The Packers are sitting at 8-4, one game behind the Bears in the race to the top of the NFC North. The Lions are sitting at 2-10, three games ahead of the Vikings in the race to the bottom of the NFC North. By the Simple Ranking System, both teams are much, much better than their record implies: the Packers’s value is 10.0; #2 in the NFL. Meanwhile, the Lions are valued at 0.0, and ranked 16th. Statistically speaking, the Lions are the median team: right smack dab in the middle of the NFL, in terms of relative strength. But is that enough to compete with the mighty Pack, even before a sold-out Ford Field?
Mike McCarthy vs. Gunther Cunningham
In the last Watchtowering of the Packers, I discussed the very strong statistical trend we’ve seen when Mike McCarthy faces Gunther Cunningham:
Given equal or greater talent, Gunther Cunningham’s aggressive 4-3 disproportionately disrupts Mike McCarthy’s downfield flavor of the Bill Walsh offense. Given lesser talent, Gunther’s 4-3 will cap offensive production with sacks and turnovers, even while allowing better-than-average offensive effectiveness between the 20s.
In the last two meetings, however, the Packers’ offense has underperformed even this. In both cases, the Packers scored the amount of points I projected—but with the help of a defensive touchdown, meaning the offense was a full TD below what expectations project. Last time, I projected the Packers to do the following:
With the Lions possessing a systemic advantage against the Packers’ already injury-weakened running game, and in depressing the Packers’ scoring, I project the Pack will fall just short of their season average, scoring 24-27 points. I have very high confidence in this projection.
Given the depth and specificity of the data we’ve got, and the special circumstances surrounding the matchup, I’ll take the opportunity to get a little more specific: I cite my Whack-A-Mole principle, and project that the Lions will concede the run to the Packers, allowing 3.75-4.0 YpC, in order to focus primarily on the pass, which should yield 7.5-8.25 YpA. Further, I predict the Lions will sack the Packers four to six times.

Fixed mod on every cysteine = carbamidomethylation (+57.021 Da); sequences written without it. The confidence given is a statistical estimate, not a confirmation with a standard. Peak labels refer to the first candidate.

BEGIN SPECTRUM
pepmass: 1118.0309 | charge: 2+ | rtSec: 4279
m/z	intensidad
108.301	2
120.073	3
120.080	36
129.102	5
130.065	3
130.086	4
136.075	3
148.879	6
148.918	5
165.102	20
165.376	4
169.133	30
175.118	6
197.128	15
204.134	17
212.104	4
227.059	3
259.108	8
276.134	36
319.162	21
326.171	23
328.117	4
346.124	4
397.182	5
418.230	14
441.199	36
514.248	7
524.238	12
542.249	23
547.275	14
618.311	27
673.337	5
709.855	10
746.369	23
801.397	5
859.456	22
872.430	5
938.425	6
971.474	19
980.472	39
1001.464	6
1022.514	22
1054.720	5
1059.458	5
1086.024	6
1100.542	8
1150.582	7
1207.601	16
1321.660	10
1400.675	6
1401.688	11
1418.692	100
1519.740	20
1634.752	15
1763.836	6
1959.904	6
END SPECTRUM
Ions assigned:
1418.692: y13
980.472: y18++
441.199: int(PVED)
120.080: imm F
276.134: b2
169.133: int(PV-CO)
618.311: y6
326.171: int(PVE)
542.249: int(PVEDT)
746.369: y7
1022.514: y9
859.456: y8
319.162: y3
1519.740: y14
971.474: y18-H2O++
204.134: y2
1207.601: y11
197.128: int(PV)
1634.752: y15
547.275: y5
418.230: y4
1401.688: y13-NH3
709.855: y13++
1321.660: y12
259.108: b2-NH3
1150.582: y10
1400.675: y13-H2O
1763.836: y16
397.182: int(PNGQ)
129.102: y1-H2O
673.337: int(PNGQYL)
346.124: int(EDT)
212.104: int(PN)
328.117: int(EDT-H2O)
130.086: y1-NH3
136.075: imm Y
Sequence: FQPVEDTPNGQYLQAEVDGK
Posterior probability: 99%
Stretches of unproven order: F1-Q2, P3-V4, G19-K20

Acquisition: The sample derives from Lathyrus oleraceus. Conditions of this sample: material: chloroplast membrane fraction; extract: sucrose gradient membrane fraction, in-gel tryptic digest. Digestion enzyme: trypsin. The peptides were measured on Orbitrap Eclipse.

The Pack did bomb it down the field, picking up 10.65 YpA—but with only 17 attempts, and two of those picked off, that only amounted to 181 yards. The Lions did cede the run to the Pack in the process: 4.28 YpC. The Lions sacked the Packers twice (on only 19 dropbacks), though, and recovered two fumbles in addition to those two INTs. The disruption in scoring is obvious: the Packers are the 7th-best scoring offense in football this year, averaging 25.2 PpG, and the Lions—the 25th-ranked defense—held them to just 21 offensive points. Keep in mind, the Lions have been allowing 25.5 points per game on the average; to hold the 7th-best offense to less than what you’ve been allowing on average all year is an impressive feat.
So. The Lions are allowing 25.5 points per game, the Packers are scoring 25.2 points per game. The Lions have since put their #1 DE, Kyle Vanden Bosch, and #2 corner, Alphonso Smith, on Injured Reserve. However, the Packers have since lost #1 RB Ryan Grant, and #1 TE Jermichael Finley to injuries, as well. The last game was at Lambeau, but this game will be a a Packer-fan-filled Ford Field. As I said last week, rarely do two meetings between two teams in the same season end up with the same result, but all the factors seem to cancel each other out.
It seems unlikely that the Lions’ defense does that well against an offense that good twice in a row, though, so I’m going to project the Packers to slightly underperform scoring expectations: gaining 23-26 points. I expect the Lions to be more successful defending the pass with zone coverage, allowing 8.0-8.5 YpA, at the expense of fewer interceptions. The Lions will likely cede the run to the Packers again, allowing 4.25-4.5 YpC. I have high confidence in this projection.
Again, with such a consistent trend, and a prior game this season, everything above is a mitigating or aggravating factor—we’re just looking to see what will modify what happened before. As I said, in Week 4, the Lions managed to hold the Packers’ offense to as few points as can be expected, given how effective they were on a per-play basis. If the same offense shows up this week, I don’t see the Lions being so fortunate. On the other hand . . .
This week, ESPN NFC North blogger Kevin Seifert pointed out that Greg Jennings has put the team on his back, much like the (uproariously NSFW-audio-laden) Madden clip we all know and love:
Look for the Lions to drop eight men into coverage on a regular basis, essentially the same game plan we saw against the Patriots on Thanksgiving. The idea is to get enough rush from the front four to slow down the Pack’s offense just long enough for the Lions’ offense to outscore them. Greg Jennings will be the key to this game for the Packers’ offense. If the Lions can stop him with double- and triple-teams, I don’t think Donald Driver and Donald Lee will be enough to score more than the 23-26 I project, if enough to score that much at all.